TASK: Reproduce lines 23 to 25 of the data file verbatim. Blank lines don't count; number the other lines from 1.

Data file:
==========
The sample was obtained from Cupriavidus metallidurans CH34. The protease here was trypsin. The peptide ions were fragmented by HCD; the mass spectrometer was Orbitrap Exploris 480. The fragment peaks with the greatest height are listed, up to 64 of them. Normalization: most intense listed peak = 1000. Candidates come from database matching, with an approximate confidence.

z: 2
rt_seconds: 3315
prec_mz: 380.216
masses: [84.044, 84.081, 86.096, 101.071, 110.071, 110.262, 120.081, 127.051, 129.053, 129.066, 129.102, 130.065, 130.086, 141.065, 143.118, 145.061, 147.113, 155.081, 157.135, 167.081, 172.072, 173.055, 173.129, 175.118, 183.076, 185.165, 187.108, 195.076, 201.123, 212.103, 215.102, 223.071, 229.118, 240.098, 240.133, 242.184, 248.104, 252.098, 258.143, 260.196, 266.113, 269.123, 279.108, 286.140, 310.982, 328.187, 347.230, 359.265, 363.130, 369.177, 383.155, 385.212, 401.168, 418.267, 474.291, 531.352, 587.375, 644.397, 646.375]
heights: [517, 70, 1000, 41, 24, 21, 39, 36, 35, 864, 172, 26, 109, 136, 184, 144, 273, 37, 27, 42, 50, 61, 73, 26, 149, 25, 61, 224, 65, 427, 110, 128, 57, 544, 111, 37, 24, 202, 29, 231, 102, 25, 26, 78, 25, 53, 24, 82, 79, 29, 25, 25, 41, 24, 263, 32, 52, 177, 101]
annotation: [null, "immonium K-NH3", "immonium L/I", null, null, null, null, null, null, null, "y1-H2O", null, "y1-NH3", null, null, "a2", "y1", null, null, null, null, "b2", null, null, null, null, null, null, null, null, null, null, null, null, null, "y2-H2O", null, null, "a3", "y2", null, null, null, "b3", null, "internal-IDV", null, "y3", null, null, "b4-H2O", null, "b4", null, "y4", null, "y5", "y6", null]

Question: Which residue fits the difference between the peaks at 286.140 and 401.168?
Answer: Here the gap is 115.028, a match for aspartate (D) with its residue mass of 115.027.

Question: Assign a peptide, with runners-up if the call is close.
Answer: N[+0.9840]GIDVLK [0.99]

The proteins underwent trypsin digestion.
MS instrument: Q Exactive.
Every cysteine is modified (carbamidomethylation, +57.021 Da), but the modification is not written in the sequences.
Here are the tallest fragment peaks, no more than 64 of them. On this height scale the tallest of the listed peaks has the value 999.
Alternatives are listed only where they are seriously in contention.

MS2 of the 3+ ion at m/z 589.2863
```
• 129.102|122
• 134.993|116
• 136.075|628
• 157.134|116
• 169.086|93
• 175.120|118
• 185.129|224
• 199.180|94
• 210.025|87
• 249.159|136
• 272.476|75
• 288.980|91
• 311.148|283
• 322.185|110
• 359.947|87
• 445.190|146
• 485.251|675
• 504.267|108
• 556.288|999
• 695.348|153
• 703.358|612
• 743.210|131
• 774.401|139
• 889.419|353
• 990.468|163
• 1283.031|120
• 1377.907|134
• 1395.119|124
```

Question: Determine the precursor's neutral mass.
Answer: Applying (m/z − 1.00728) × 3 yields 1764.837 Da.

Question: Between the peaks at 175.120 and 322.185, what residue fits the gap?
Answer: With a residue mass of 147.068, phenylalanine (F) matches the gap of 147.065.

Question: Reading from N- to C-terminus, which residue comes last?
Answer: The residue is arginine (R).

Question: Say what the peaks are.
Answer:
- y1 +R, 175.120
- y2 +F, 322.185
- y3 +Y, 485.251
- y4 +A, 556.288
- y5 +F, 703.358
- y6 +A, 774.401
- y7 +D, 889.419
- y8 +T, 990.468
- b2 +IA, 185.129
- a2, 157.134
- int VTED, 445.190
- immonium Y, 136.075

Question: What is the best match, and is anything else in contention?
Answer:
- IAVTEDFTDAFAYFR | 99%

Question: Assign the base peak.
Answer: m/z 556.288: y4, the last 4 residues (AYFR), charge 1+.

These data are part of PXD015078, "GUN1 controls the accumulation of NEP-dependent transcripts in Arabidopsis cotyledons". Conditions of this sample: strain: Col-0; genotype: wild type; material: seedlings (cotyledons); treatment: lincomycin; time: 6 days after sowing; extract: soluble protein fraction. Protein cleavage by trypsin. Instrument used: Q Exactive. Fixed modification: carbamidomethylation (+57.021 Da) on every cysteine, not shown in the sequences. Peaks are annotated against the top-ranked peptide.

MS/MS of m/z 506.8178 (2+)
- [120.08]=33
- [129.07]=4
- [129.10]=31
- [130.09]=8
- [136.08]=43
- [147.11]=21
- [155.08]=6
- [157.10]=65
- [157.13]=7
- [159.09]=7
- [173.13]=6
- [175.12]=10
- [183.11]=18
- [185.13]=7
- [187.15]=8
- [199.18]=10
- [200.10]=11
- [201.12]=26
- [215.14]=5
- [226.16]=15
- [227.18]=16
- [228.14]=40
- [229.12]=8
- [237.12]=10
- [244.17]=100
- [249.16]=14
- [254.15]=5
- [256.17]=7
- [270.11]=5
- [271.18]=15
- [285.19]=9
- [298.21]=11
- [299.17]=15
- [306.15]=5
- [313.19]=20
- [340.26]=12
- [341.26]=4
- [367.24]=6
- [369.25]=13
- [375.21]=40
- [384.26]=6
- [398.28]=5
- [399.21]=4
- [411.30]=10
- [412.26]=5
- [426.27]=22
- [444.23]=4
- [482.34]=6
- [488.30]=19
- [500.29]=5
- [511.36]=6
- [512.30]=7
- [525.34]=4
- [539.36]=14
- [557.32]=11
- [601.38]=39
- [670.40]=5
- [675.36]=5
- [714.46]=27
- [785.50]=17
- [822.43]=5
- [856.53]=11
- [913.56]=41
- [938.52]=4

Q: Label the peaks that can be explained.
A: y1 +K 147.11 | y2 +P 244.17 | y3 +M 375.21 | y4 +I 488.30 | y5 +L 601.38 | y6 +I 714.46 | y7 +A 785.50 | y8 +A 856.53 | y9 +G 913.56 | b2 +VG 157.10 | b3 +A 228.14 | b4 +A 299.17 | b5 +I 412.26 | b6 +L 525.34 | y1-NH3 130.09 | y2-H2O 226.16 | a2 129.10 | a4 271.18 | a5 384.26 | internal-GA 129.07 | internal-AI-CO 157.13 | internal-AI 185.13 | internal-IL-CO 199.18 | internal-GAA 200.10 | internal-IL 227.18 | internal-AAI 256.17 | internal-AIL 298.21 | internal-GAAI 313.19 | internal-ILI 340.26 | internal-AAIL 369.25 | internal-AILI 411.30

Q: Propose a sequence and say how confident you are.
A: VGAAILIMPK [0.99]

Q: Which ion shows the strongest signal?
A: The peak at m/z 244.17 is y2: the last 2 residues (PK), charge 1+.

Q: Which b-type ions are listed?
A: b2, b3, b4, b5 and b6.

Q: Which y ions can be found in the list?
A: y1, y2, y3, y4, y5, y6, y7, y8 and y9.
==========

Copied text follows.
• 169.086|93
• 175.120|118
• 185.129|224